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TCBY Enterprises Inc.

During a nineteen-year period, TCBY Enterprises, Inc. grew from a single store in Little Rock (Pulaski County) to a 3,000-outlet franchise. Selling flavored frozen yogurt, TCBY was known around the world. Until 2004, the tallest building in Arkansas was known as the TCBY Tower and bore those four letters on its upper floors.

Frank Hickingbotham, an Arkansas native, opened his first frozen yogurt store in 1981 in Little Rock. Prior to this, Hickingbotham had been a junior high school principal, an insurance salesman, and the owner of several other food businesses, which he sold before founding TCBY. Hickingbotham had become acquainted with frozen yogurt a few years earlier on a visit to Dallas, Texas, when he sampled some at a Neiman Marcus store and, as legend has it, exclaimed, “This can’t be yogurt!” That became the name he gave to his first store, which sold frozen yogurt made by the same company that supplied Neiman Marcus. The name was changed to “The Country’s Best Yogurt” following a lawsuit from a Texas company with a similar name in 1984; eventually, the name was shortened to “TCBY.”

TCBY’s first location was soon followed by others in Arkansas, including a second store in North Little Rock (Pulaski County) and a third store in Conway (Faulkner County). Hickingbotham enlisted the help of family members to manage the rapidly growing company. He explained later that his first shop was really just “something to do, something to play with, and then I planned to go play golf every day.” Franchising the frozen treat concept began in 1982, with twenty franchises by the end of that year. By 1997, TCBY included 2,782 stores in sixty-five nations. Hickingbotham had been able to capitalize on important consumer trends just beginning to develop, as consumers in the early 1980s were becoming increasingly health conscious.

For almost twenty years, the frozen treat maker’s headquarters were located in downtown Little Rock. In 2000, Capricorn Management Inc.—the parent company of other treat concepts such as Mrs. Fields, Great American Cookies, Pretzel Time, and Pretzelmaker—acquired the company for $137.5 million and moved its offices to Salt Lake City, Utah. Hickingbotham had been chairman and CEO of the corporation for its entire existence. His sons, Herren and Todd, who had been managers of his first and third stores, were also significant stockholders at the time of the sale.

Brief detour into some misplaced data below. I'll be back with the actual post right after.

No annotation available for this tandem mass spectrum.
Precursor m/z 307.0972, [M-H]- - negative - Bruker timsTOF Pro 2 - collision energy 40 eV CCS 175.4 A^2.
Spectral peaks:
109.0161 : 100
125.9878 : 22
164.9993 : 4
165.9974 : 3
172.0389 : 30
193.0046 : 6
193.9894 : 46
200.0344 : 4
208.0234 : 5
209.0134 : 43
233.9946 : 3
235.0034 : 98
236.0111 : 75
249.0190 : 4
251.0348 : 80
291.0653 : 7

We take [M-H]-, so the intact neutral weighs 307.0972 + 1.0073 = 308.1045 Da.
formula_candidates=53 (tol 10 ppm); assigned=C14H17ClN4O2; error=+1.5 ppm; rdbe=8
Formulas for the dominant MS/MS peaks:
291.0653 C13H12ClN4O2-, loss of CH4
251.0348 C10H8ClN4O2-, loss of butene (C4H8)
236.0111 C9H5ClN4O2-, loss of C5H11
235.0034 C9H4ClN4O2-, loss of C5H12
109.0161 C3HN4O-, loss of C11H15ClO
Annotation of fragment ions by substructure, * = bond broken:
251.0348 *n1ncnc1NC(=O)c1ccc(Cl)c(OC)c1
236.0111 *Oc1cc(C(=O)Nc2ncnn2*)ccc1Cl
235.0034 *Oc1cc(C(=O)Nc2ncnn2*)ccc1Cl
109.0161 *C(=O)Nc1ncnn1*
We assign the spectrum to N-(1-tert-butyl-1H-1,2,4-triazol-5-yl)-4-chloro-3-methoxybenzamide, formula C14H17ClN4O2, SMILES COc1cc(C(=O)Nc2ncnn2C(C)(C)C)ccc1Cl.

Although TCBY held more than 3,000 franchises at the time of the sale, with sales of $109 million in 1999, interest in frozen yogurt desserts had diminished since the 1980s. In 2008, TCBY had approximately 900 stores and an estimated annual revenue of $10 million worldwide.

For additional information:
Brandon, Phyllis D. “Franklin D. Hickingbotham.” Arkansas Democrat-Gazette, February 1, 1988, pp. 1D, 4D.

“Frank D. Hickingbotham.” Arkansas Business Hall of Fame. http://www.arkansasbusiness.com/people_hall_fame.asp?id=29 (accessed May 27, 2008).

Lowel, Jim. “TCBY Sells to Capricorn in Deal worth $140 million.” Arkansas Democrat-Gazette. February 11, 2000, pp. 1A, 13A.

Smith, David. “TCBY Sale to Capricorn is Completed.” Arkansas Democrat-Gazette. June 2, 2000, pp. 1D, 6D.

TCBY. http://www.tcby.com/ (accessed July 30, 2007).

“TCBY Heats Up.” Chain Store Age: The Newsmagazine for Retail Executives, January, 2008. Online at http://www.tcby.com/external/uploads_tiny/files/TCBY_ChainStoreAge%20Jan%202008.pdf (accessed May 27, 2008).

Staff of TCBY Systems

Staff of the Encyclopedia of Arkansas History & Culture

Last Updated 1/21/2011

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